I recently listened to two audiobooks back to back that looked at the history and legacy of slavery in the United States.
How the Word is Passed explores the legacy of slavery modern American places. It compares and contrasts discussions of the lives of enslaved people at Monticello and Whitney Plantation. Monticello was the home of Thomas Jefferson. For a long time it avoided focusing on the inherent contradictions of the man who wrote “all men are created equal” while owning and fathering enslaved people. This history is now being focused on more – and not everyone is happy. In contrast Whitney Plantation was preserved specially to highlight the treatment of the people held there. It doesn’t glorify antebellum lives of white people.
The author also visits Angola. This former plantation is now a large prison that is famous for having a huge agricultural operation run by mostly African-American prisoners. How is that different than plantation life?
For people who have read about and studied a lot of history there isn’t a lot that is new in these stories. Less well known is the history of New York, specifically in the Wall Street district, in relation to the slave auction that was held there.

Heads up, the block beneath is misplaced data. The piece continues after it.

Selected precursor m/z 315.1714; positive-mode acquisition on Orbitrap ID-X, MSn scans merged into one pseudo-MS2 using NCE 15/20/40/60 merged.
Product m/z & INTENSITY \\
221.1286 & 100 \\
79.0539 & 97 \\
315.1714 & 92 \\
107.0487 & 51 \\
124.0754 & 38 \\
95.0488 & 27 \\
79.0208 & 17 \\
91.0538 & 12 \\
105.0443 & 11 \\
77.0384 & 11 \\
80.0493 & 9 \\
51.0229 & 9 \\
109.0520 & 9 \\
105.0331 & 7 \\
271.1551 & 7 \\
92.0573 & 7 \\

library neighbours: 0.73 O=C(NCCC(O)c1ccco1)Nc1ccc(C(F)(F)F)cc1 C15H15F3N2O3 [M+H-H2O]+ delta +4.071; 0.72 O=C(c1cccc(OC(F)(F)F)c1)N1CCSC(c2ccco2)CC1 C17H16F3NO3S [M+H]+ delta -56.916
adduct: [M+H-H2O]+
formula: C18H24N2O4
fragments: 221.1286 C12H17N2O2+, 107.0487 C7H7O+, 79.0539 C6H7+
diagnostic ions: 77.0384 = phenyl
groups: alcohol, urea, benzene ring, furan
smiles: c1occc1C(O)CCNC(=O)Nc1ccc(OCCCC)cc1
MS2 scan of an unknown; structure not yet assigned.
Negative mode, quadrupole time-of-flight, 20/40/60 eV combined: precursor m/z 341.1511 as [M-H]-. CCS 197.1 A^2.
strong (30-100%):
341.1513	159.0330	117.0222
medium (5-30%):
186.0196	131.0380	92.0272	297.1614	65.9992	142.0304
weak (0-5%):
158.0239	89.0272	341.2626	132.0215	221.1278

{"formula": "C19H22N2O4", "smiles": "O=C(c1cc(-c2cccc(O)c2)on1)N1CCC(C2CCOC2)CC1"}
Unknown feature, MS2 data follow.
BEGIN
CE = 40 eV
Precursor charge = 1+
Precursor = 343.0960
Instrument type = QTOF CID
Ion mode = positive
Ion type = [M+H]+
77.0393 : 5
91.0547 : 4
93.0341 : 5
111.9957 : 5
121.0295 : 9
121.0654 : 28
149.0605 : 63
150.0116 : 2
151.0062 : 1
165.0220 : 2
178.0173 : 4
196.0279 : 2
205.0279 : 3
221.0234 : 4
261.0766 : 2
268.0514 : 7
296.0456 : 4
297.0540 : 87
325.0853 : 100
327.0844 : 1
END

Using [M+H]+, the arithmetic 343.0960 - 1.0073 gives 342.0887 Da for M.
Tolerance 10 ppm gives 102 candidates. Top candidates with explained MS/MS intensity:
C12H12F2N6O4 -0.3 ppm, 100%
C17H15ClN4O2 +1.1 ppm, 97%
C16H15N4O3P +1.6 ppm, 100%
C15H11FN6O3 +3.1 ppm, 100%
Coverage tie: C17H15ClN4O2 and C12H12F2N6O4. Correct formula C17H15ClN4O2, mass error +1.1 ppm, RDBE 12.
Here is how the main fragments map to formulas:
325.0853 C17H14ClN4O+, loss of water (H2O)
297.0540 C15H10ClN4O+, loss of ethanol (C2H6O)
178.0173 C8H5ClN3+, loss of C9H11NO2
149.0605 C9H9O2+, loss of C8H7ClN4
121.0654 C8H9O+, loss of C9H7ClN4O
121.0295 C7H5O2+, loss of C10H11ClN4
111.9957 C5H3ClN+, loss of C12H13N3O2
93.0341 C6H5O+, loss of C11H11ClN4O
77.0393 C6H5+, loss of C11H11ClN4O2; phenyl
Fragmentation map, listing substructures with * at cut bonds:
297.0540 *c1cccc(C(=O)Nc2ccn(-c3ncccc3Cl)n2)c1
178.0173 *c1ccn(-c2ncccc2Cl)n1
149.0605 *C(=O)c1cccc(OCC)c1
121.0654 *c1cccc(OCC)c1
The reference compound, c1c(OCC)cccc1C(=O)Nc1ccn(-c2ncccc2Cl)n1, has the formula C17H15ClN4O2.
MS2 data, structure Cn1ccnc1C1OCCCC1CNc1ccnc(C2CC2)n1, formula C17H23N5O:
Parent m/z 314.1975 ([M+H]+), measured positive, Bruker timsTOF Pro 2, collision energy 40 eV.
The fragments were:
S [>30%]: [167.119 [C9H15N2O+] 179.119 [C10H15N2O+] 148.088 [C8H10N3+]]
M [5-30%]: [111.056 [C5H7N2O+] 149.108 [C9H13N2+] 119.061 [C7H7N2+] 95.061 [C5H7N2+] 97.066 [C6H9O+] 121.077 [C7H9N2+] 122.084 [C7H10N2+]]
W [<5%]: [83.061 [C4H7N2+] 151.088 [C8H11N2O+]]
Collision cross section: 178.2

Ty Seidule was a white man from Virginia who grew up idolizing Robert E. Lee. He eventually because a history teacher at West Point. He came under fire for a speech he gave in which he recommended getting rid of Confederate monuments and Army base names. This is the story of how he came to this point. He had to let go of his history of revering the Southern leaders. He went to segregation academies. He attended Washington and Lee University that has shrines to Lee. He has fought against monuments to the Confederacy at West Point.
I was not aware of Lee’s post-Civil War career as the leader of Washington University. Seidule does a great job of explaining how the Lost Cause mythology – that the South fought for anything other than the preservation of slavery – sprung up and has been promoted.
I would recommend How the Word was Passed for people who are just starting to study the U.S. systemic racism problem. Robert E. Lee and Me looks deeper at the propaganda around the war and how that is continuing to empower racist behavior today.